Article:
By Kathleen Vanesian
By Amy Silverman
By Robrt L. Pela
By Jim Louvau
By Kathleen Vanesian
By Benjamin Leatherman
By New Times
By Becky Bartkowski
With the Kennedy reference in its title and its promise to choreograph "the hits of a generation," Ballet Arizona's new work--"Ask Not . . ."--could easily have been a shameless grab at baby-boomer bucks.
"There's a generation out there who should have very vivid memories, who are the new powers in society, who should go out and find out about this work and be surprised that 'My God, I didn't know dance could do this.' And yes, if we appeal to them, I have a success financially," admits Michael Uthoff, the show's creator and artistic director for Ballet Arizona.
But that's not his point.
"The ballet is about emotional elements that affected me as an artist while I was growing up," he says.
The Sixties were about emotion more than anything, and Uthoff lived them as a student in New York and as a dancer with the Joffrey Ballet and the Jose Limon Dance Company.
Some of what we think of as the Sixties actually took place in the early Seventies, and the decade's beliefs and politics--however deeply held--were equally off center. It billed itself as a generation of peace and love when it was really a time of war and riots and assassinations and generational discord and sex.
Accordingly, Uthoff's version is ironic, occasionally humorous and generally unexpected. He has avoided the obvious notes--the Beatles, the Doors--and instead chooses songs that create moods he can work with or against. "Colour My World," by the perpetually perky Petula Clark, for example, becomes the backdrop for a civil rights procession. "Paint It Black" becomes a dark and angry rant with visual references to the rock musical Hair. Sonny and Cher's vacuous love song "I Got You Babe" features three couples in costumes straight out of Laugh-In "doing their own thing," which essentially means smacking each other around in a loveless but very funny manner.
The Sixties, after all, were when couples stopped dancing together and instead stood apart in self-expression and self-absorption. Uthoff might have filled his ballet with predictable balletic stylings of the frug and the twist and the mashed potato. Instead, he has used them sparingly. In one scene, two remarkably buff and scantily clad dancers perform a pas de deux to Led Zeppelin's "Dazed and Confused." They move with a tai chi slowness, while in the wings, the corps dances with an arrhythmic flailing that is Woodstocklike, but in its context seems more to represent souls writhing in hell.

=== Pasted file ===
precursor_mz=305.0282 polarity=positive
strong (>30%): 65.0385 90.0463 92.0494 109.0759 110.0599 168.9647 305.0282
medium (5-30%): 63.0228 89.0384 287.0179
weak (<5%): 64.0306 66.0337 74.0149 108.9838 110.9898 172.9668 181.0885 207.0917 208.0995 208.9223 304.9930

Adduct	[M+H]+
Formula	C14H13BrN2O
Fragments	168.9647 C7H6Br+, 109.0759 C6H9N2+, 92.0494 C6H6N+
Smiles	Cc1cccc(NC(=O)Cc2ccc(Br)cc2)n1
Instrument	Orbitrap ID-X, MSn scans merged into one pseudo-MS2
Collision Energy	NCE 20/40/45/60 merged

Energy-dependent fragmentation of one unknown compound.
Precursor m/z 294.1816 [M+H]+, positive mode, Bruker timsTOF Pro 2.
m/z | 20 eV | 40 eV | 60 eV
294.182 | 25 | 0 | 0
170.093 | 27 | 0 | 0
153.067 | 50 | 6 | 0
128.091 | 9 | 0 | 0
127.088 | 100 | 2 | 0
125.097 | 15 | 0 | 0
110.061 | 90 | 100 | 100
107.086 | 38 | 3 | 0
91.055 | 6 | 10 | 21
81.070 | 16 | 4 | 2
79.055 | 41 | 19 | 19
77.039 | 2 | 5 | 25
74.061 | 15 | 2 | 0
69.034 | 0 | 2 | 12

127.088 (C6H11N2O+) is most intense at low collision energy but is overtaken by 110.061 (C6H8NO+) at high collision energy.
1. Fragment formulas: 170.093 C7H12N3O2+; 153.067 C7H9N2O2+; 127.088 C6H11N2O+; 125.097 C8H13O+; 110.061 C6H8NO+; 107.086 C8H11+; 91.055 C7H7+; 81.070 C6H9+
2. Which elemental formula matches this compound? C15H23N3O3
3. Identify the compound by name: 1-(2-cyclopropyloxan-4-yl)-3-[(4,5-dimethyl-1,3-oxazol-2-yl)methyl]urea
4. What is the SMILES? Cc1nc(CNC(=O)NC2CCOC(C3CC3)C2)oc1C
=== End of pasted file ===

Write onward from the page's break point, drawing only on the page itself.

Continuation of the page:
In other words, Uthoff is not attempting to re-create an updated Hullabaloo dance party.
"There's a tendency in America to popularize everything," he says. "But the truth of the matter is that dance is never going to appeal to everybody in the same way that football is never going to be a game for me.
"I've always said that if we could put a betting window in the theater where you could bet on the dancer in the red costume or the blue costume, or if you could measure how high they jump, all of a sudden the Americans would say, 'Ah, this is good!'"
Uthoff, 53, is tall and stately, with graying blond hair and an easy manner. He speaks with a sophisticated Spanish accent, which he claims he can thicken to sound downright foreign if the situation demands.
He was born in Santiago, Chile. His parents, Lola Botka and Ernst Uthoff, had been members of the Jooss Ballet in Germany. As Hitler came to power, they immigrated to Chile and founded the Chilean National Ballet. Given the physical and emotional demands of the art form, Uthoff's parents tried to discourage him from studying ballet. But when he was 17, he fell in love with a girl in his parents' ballet company and insisted on dancing. A year later, he was on a plane to New York to study at the School of American Ballet and he went on to the Martha Graham Studio and the Juilliard School. He was invited to dance with the Jose Limon Dance Company, and within two years of arriving in New York, and scarcely three years into his ballet studies, he was a dancer with the prestigious Joffrey Ballet.
He burned brightly--and flamed out. His artistic spirit carried him further perhaps than he should have gone, the mind saying "I can do that," the body saying "Maybe not."
"It went very fast," he says. "I got hurt very fast."
He shattered his knees and slipped two disks in his spine. He had to have cortizone injections in order to dance.
And so, in 1972, on his retirement as a dancer, he moved to Hartford, Connecticut, to establish a ballet company and a reputation as a choreographer. To date, he has choreographed nearly 100 productions. In 1992, after 20 years in Hartford, he came to Phoenix to take over Ballet Arizona.
When Uthoff left Chile in 1962, that country was still a pastoral backwater. So he viewed New York with the eyes of an ingenue.
"I was as square as they come," he says.
He was, however, aware of the politics swirling around him, the Cuban missile crisis, the assassinations of the Kennedys and of Martin Luther King Jr., the race riots, the Vietnam war.